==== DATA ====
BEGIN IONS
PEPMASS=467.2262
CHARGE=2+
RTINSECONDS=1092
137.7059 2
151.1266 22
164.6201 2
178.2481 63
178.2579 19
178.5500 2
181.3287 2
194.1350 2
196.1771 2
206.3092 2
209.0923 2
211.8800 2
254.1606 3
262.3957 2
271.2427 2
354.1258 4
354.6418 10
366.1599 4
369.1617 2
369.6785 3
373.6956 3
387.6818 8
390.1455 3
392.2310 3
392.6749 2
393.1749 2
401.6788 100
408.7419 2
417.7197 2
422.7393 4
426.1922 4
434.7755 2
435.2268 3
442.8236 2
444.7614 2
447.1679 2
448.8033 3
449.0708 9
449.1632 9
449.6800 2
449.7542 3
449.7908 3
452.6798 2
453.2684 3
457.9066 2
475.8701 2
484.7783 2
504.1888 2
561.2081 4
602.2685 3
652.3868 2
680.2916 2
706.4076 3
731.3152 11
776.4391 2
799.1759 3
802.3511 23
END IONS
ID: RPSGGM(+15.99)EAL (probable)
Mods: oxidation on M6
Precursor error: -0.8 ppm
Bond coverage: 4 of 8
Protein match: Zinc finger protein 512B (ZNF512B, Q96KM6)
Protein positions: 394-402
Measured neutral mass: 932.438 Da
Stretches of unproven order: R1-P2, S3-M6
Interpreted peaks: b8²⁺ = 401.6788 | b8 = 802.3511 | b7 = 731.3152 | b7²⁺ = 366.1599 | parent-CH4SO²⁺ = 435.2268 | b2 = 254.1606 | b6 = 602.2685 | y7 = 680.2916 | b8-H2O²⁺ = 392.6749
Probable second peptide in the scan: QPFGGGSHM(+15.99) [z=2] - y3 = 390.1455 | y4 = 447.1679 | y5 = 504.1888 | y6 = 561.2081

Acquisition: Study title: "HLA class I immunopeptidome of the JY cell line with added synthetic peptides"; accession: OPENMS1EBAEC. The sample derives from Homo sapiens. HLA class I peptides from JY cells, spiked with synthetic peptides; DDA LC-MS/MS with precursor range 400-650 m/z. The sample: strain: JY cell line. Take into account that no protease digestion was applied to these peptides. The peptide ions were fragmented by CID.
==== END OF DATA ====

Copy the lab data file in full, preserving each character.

BEGIN IONS
PEPMASS=467.2262
CHARGE=2+
RTINSECONDS=1092
137.7059 2
151.1266 22
164.6201 2
178.2481 63
178.2579 19
178.5500 2
181.3287 2
194.1350 2
196.1771 2
206.3092 2
209.0923 2
211.8800 2
254.1606 3
262.3957 2
271.2427 2
354.1258 4
354.6418 10
366.1599 4
369.1617 2
369.6785 3
373.6956 3
387.6818 8
390.1455 3
392.2310 3
392.6749 2
393.1749 2
401.6788 100
408.7419 2
417.7197 2
422.7393 4
426.1922 4
434.7755 2
435.2268 3
442.8236 2
444.7614 2
447.1679 2
448.8033 3
449.0708 9
449.1632 9
449.6800 2
449.7542 3
449.7908 3
452.6798 2
453.2684 3
457.9066 2
475.8701 2
484.7783 2
504.1888 2
561.2081 4
602.2685 3
652.3868 2
680.2916 2
706.4076 3
731.3152 11
776.4391 2
799.1759 3
802.3511 23
END IONS
ID: RPSGGM(+15.99)EAL (probable)
Mods: oxidation on M6
Precursor error: -0.8 ppm
Bond coverage: 4 of 8
Protein match: Zinc finger protein 512B (ZNF512B, Q96KM6)
Protein positions: 394-402
Measured neutral mass: 932.438 Da
Stretches of unproven order: R1-P2, S3-M6
Interpreted peaks: b8²⁺ = 401.6788 | b8 = 802.3511 | b7 = 731.3152 | b7²⁺ = 366.1599 | parent-CH4SO²⁺ = 435.2268 | b2 = 254.1606 | b6 = 602.2685 | y7 = 680.2916 | b8-H2O²⁺ = 392.6749
Probable second peptide in the scan: QPFGGGSHM(+15.99) [z=2] - y3 = 390.1455 | y4 = 447.1679 | y5 = 504.1888 | y6 = 561.2081

Acquisition: Study title: "HLA class I immunopeptidome of the JY cell line with added synthetic peptides"; accession: OPENMS1EBAEC. The sample derives from Homo sapiens. HLA class I peptides from JY cells, spiked with synthetic peptides; DDA LC-MS/MS with precursor range 400-650 m/z. The sample: strain: JY cell line. Take into account that no protease digestion was applied to these peptides. The peptide ions were fragmented by CID.